In addition to being a graphologist, East is an author In June 2014, she was named by Ebony magazine as one of "six Caribbean writers you should take some time to discover" (alongside Mervyn Morris, Andrea Stuart, Ann-Margaret Lim, Roland Watson-Grant, and Tiphanie Yanique, who were attending the Calabash Literary Festival in Jamaica). her first book, Write: A New Slant on Selecting the Perfect Mate (2000), became a bestseller after it received major media coverage, including East being interviewed by Diane Sawyer on Good Morning America.

ACHIEVEMENTS

  • East was awarded the Flori Roberts – Ladies First Trailblazer award in 2002, for being the first woman of color to be qualified to and practice graphology and QDE.

 

Garfield Ellis

Garfield Ellis grew up in Jamaica, the eldest of nine children. He studied marine engineering, management and public relations in Jamaica and completed his Master of Fine Arts degree at the University of Miami, on full scholarship as a James Michener Fellow. He was a two-time winner of the Una Marson prize for adult literature; in the first instance for his first collection of short stories, Flaming Hearts (pub. 1997), and later for the still unpublished novel, Till I'm Laid To Rest. He has twice won the Canute A. Brodhurst prize for fiction (The Caribbean Writer, University of Virgin Islands) 2000 & 2005 and the 1990 Heinemann/Lifestyle short story competition.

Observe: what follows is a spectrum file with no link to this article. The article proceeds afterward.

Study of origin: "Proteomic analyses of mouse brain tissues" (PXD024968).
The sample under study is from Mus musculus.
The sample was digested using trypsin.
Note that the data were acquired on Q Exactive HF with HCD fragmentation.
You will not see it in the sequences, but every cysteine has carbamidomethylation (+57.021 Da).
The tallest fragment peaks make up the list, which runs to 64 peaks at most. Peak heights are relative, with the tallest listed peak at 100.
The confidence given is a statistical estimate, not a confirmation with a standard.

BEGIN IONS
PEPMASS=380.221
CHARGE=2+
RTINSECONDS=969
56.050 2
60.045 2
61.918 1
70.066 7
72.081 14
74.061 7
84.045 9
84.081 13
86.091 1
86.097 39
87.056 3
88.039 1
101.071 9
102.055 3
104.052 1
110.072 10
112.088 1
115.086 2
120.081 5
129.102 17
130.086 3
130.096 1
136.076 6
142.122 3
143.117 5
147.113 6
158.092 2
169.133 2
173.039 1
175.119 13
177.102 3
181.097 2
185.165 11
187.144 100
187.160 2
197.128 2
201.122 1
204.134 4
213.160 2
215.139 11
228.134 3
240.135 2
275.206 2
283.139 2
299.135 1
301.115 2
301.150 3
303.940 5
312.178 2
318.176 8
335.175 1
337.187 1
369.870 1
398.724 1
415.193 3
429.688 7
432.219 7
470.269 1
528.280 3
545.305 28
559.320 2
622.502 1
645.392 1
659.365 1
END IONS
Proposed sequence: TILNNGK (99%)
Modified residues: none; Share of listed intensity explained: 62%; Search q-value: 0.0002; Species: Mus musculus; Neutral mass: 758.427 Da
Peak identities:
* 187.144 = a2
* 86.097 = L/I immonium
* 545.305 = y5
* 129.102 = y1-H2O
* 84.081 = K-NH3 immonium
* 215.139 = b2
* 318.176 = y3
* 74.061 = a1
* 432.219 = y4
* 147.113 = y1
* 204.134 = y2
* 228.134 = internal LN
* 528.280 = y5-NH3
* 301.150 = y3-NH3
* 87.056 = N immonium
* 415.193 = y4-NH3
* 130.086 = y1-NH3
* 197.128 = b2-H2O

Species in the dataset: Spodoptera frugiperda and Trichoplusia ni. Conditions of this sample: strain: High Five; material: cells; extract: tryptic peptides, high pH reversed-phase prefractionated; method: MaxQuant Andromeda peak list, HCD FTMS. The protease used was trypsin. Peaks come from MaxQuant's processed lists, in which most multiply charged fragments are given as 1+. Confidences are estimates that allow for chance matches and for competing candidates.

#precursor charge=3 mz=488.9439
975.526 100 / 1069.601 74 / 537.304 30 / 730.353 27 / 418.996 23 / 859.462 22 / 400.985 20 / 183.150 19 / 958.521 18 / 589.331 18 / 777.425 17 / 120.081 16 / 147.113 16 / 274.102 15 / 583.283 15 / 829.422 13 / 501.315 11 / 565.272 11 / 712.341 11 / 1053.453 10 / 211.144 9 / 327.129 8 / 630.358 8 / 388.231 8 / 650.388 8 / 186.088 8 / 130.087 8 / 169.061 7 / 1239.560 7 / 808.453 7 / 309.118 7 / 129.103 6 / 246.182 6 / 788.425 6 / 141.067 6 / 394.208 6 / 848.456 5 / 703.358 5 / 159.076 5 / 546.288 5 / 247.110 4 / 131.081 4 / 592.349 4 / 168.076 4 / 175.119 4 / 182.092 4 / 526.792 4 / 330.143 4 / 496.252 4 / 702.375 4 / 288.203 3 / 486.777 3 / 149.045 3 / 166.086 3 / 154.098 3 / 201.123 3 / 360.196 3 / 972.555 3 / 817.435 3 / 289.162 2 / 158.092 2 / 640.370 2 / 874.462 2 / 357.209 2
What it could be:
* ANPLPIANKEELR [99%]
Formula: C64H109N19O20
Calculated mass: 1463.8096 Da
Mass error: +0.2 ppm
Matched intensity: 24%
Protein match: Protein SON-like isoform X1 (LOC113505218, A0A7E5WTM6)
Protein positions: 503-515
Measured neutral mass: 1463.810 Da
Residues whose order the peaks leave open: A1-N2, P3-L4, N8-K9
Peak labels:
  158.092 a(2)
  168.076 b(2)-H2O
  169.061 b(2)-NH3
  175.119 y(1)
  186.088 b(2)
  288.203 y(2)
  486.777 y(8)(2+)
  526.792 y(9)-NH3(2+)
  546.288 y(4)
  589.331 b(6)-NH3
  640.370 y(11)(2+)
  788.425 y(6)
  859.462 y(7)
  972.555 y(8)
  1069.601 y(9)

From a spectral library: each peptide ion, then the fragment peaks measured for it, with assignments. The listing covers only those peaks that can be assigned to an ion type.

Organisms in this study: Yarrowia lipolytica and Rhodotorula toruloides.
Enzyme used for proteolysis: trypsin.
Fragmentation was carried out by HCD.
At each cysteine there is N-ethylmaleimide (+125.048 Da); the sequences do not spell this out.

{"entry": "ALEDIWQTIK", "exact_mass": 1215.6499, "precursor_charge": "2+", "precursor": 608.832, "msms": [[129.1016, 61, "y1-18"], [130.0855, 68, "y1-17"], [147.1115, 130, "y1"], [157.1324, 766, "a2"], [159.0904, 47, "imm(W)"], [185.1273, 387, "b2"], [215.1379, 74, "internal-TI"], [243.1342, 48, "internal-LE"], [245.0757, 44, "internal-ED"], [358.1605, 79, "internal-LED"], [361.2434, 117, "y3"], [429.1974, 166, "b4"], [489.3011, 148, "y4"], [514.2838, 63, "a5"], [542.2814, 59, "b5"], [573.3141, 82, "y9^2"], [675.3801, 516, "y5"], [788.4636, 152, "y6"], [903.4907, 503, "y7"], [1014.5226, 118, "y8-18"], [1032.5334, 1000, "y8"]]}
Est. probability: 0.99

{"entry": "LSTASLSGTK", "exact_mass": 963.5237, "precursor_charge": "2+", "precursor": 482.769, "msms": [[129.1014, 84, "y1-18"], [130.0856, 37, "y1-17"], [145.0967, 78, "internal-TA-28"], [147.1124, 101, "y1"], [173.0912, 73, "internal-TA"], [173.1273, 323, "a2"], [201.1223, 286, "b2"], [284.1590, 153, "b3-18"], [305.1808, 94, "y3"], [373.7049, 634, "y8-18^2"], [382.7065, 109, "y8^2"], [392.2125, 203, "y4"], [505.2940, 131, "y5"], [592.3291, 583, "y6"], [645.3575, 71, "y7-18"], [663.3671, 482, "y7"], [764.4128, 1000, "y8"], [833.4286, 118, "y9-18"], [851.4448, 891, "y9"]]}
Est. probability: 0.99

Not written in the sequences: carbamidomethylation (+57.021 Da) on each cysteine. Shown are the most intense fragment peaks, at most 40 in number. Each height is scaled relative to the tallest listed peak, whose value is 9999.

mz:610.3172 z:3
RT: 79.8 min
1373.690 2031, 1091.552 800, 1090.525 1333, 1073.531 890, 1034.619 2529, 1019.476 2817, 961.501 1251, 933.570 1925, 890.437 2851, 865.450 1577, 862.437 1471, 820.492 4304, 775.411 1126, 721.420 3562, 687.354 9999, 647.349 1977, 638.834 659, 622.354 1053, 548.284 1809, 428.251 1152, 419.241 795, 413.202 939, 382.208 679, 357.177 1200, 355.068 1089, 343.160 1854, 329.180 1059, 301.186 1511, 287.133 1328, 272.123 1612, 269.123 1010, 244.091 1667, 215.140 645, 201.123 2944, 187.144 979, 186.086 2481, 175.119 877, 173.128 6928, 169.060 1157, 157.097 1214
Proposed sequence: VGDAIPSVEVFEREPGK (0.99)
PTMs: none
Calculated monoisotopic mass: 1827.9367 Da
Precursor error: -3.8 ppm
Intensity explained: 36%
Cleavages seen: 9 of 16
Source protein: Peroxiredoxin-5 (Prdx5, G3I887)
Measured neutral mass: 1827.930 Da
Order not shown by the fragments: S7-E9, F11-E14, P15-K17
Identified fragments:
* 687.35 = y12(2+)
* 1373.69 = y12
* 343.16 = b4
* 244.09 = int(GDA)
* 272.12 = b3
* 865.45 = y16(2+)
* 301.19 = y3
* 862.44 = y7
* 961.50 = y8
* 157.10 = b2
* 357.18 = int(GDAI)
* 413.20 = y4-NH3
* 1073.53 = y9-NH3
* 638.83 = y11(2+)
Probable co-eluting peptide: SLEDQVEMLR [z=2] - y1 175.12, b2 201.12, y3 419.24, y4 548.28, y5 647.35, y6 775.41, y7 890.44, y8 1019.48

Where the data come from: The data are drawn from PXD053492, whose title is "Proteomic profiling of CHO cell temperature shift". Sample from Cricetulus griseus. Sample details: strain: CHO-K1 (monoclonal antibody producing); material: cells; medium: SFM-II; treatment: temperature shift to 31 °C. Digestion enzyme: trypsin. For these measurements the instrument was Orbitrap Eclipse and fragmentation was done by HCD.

Garfield is the author of five published books: Flaming Hearts, Wake Rasta, Such As I Have, For Nothing At All and Till I'm Laid To Rest, Spring 2010. His work has appeared in several international journals, including Callaloo, Calabash, the Caribbean Writer, Obsidian III, Anthurium and Small Axe. 

http://garfieldellisbooks.com/pages/Author.html

Marcia Douglas

Esther Figueroa

 

Esther Figueroa: Esther Figueroa, PhD, is a Jamaican independent filmmaker, writer, and linguist. She has twenty-five years of experience in media production including documentaries, educational videos, television programming, music videos, multimedia, web content, and feature film. An activist filmmaker, she focuses on local knowledge, indigenous cultures, social injustice, community empowerment, and the environment. Her work gives voice to those outside of mainstream media, and aims to counter the dominant values, information, and worldviews portrayed in commercial media. She lives in Kingston, Jamaica.

https://books.google.com/books/about/Limbo.html?id=fXq5wAEACAAJ&source=kp_author_description

 

Curdella Forbes